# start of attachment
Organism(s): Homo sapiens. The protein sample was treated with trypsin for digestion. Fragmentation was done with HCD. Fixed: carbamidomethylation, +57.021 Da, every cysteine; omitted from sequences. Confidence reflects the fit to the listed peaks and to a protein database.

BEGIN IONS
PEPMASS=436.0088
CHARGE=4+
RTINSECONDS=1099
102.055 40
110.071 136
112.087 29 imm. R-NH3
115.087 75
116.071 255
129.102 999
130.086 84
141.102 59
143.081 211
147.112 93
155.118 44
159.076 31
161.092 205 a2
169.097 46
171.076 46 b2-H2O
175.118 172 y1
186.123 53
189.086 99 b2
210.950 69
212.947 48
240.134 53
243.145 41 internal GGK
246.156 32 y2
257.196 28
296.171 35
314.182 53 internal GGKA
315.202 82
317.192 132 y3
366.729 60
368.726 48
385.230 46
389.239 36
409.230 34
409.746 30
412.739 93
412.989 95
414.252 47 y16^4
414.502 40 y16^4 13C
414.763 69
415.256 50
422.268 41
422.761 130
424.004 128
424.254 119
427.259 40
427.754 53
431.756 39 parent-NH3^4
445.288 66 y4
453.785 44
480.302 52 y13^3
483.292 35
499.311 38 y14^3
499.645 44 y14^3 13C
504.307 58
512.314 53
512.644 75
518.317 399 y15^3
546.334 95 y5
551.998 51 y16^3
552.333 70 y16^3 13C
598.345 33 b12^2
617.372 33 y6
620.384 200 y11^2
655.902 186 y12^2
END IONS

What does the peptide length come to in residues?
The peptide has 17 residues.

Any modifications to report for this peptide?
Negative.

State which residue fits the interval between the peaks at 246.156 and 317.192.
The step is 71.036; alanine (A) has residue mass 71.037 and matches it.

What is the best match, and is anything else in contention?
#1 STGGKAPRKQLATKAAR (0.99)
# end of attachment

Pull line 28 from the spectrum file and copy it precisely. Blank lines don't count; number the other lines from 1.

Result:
246.156 32 y2